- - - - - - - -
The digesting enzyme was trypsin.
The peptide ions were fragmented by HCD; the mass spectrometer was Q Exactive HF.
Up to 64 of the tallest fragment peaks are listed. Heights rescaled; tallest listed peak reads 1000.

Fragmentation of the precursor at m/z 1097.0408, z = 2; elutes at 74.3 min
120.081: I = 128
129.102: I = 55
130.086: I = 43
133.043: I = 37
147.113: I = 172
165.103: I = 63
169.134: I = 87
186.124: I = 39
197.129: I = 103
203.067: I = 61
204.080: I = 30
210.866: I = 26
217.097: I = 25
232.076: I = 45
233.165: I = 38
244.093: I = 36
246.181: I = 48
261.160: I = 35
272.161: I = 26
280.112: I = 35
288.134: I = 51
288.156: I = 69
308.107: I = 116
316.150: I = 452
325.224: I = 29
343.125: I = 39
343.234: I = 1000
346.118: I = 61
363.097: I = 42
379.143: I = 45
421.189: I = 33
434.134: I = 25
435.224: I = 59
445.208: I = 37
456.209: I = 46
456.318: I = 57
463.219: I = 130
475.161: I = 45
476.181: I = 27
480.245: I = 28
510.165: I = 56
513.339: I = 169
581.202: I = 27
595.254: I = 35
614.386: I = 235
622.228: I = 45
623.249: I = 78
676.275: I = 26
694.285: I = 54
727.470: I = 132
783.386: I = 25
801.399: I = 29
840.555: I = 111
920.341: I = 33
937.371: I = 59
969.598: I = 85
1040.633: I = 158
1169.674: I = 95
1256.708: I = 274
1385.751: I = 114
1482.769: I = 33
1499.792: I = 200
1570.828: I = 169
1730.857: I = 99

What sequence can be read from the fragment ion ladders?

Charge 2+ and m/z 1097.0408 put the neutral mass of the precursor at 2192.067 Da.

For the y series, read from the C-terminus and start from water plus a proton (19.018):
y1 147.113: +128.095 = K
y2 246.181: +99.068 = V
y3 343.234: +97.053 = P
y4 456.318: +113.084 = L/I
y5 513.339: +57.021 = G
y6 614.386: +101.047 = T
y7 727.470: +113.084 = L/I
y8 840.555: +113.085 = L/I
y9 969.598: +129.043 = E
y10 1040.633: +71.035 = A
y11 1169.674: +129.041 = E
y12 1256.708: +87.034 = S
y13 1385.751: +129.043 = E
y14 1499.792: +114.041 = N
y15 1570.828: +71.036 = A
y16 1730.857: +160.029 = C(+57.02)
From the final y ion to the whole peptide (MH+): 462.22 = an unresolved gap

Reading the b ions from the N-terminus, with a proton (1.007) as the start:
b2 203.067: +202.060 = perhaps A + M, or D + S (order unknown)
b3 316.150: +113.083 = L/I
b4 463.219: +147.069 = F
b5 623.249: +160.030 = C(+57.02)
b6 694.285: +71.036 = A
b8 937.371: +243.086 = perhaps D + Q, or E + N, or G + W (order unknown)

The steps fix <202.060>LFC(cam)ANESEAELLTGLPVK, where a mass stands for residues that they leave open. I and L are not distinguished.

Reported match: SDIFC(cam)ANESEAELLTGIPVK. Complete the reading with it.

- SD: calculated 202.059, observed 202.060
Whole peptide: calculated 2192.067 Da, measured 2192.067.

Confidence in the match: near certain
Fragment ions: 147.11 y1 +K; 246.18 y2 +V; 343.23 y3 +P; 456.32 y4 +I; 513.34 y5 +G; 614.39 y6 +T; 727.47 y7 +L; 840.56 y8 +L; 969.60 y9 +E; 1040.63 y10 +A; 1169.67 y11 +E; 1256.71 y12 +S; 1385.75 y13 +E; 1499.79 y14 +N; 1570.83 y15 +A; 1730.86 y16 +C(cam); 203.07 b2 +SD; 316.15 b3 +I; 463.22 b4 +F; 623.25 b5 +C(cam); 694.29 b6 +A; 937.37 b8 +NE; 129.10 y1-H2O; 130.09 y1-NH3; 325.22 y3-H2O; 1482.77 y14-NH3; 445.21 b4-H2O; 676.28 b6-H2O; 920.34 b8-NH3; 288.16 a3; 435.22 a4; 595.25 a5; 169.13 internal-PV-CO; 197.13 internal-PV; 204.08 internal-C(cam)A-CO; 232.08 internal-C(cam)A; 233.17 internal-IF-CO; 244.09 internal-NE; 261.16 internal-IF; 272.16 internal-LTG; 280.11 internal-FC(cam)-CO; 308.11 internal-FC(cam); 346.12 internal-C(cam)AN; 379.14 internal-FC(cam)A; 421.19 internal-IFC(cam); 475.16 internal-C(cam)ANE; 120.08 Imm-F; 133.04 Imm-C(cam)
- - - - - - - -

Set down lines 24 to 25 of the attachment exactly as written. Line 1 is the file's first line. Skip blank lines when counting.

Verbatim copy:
280.112: I = 35
288.134: I = 51